Kids and anger

Kids and Anger Challenges

Do you have a student who has a low frustration tolerance?  Even the slightest thing sets him off?

Do you have a child that loses control and throws temper tantrums?  Are you walking on eggshells trying to keep her on an even keel?

What can you do to teach more emotional control?  In the past, we taught kids lots of simple anger techniques;  take a deep breath and count to ten, take a break, ask for help. These are all worthwhile and often effective.  However, when a child has frequent anger outbursts, these techniques alone don’t really get to the root of the problem.  What if instead of teaching children what to do after they get angry, we also taught them how to understand and manage their feelings?  What if we challenged their thinking that lead them to be angry in the first place?

Here is the technique:

  1. Teach children that all feelings come from our own thoughts, not from our circumstances.  This is good news.  It means that we are each responsible for our own feelings and consequently our own behavior.  No one else and no situation makes us happy or mad.  It is how we see or perceive the situation.  Circumstances are those things that happen that are outside of our control. Here are some examples of circumstances:
    1. Sally took the toy I was playing with.
    2. George said I couldn’t play on his team.
  2. Help children identify the thought that creates the feeling.  This is the hardest part of the technique but even young children can learn to identify, often in reviewing the circumstance in hindsight, what the thought was that preceded the feeling.  Notice that these thoughts often include word “should” or something similar. Here are some examples:
    1. Sally was mean to me.  She should wait her turn.
    2. George should include me on his team.
  3. Help children determine the feeling as well as the body sensations that go along with the feeling. This involves teaching children body language as well as the words that describe feelings.
    1. I feel mad.  My body is tense and I am clenching my fists.
    2. I feel left out.  I am tearing up and about to cry.
  4. Help children change the thought in order to change and control the feeling. This is the teaching moment where you may  need to help children think of more positive and productive thoughts.   Here are some examples:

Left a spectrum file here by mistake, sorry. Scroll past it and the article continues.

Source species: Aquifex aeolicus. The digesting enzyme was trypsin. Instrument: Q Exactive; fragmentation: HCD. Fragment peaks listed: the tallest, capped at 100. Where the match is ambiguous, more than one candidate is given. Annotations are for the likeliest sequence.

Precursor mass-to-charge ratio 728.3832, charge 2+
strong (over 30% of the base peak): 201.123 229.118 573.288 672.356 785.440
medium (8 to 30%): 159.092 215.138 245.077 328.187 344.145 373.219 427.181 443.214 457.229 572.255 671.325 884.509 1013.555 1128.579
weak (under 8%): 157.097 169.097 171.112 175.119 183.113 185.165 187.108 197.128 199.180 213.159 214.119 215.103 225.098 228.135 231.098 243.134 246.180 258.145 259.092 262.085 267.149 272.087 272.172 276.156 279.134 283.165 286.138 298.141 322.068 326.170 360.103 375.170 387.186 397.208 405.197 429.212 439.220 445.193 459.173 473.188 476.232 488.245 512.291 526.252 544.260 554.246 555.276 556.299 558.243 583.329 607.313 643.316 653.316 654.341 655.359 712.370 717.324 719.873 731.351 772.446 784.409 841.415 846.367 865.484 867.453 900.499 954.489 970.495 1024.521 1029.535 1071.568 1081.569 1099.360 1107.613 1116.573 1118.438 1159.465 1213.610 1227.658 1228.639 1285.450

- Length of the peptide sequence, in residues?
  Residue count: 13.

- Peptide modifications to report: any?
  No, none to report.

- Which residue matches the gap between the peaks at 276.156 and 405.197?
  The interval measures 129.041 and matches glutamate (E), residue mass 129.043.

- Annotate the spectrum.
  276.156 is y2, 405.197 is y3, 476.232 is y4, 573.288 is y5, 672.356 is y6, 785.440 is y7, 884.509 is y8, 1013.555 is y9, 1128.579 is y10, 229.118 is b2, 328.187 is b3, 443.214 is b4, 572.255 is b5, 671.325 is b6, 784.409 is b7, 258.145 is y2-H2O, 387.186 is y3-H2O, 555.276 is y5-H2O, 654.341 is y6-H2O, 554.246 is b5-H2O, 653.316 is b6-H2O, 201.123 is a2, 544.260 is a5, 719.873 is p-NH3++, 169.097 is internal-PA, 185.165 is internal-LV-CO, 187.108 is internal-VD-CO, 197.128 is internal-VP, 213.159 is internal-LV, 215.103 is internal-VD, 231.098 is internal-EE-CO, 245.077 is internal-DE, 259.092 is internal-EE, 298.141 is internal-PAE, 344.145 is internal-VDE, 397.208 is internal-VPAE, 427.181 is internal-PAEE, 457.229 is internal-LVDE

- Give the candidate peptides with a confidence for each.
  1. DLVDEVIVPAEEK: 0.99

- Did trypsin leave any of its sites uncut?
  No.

1. Sally didn’t share or ask nicely for the toy but I know a better way to play with others. Sally is learning how to share too and she is younger than I am.
    2. Everyone can’t be on the same team.  It is okay if I am on a different team.
  5. Identify the new behavior that follows:
    1. I will play with a different toy or I will ask the teacher to help.
    2. I will ask if I can join a different team.

This is obviously a technique that requires practice and understanding.  It is not meant to replace other behavior management techniques that calm and redirect children in the midst of difficult feelings.  Instead it is a means of educating children and teaching appropriate behavior. It is a technique to prevent problems before they start.  It also helps to prepare kids to handle difficult situations that they encounter later in life.

Wyatt the Wonder Dog Learns about Cooperation

Wyatt wants to play Frisbee. Max want to build a fort and Callie wants to have tea party. How do the three friends reconcile their differences? Can it be done? When Wyatt doesn’t get his way, Max’s mother suggests he be the Superhero for the day. Join Wyatt as he learns how the magic of cooperation and compromise can bring the five friends closer together.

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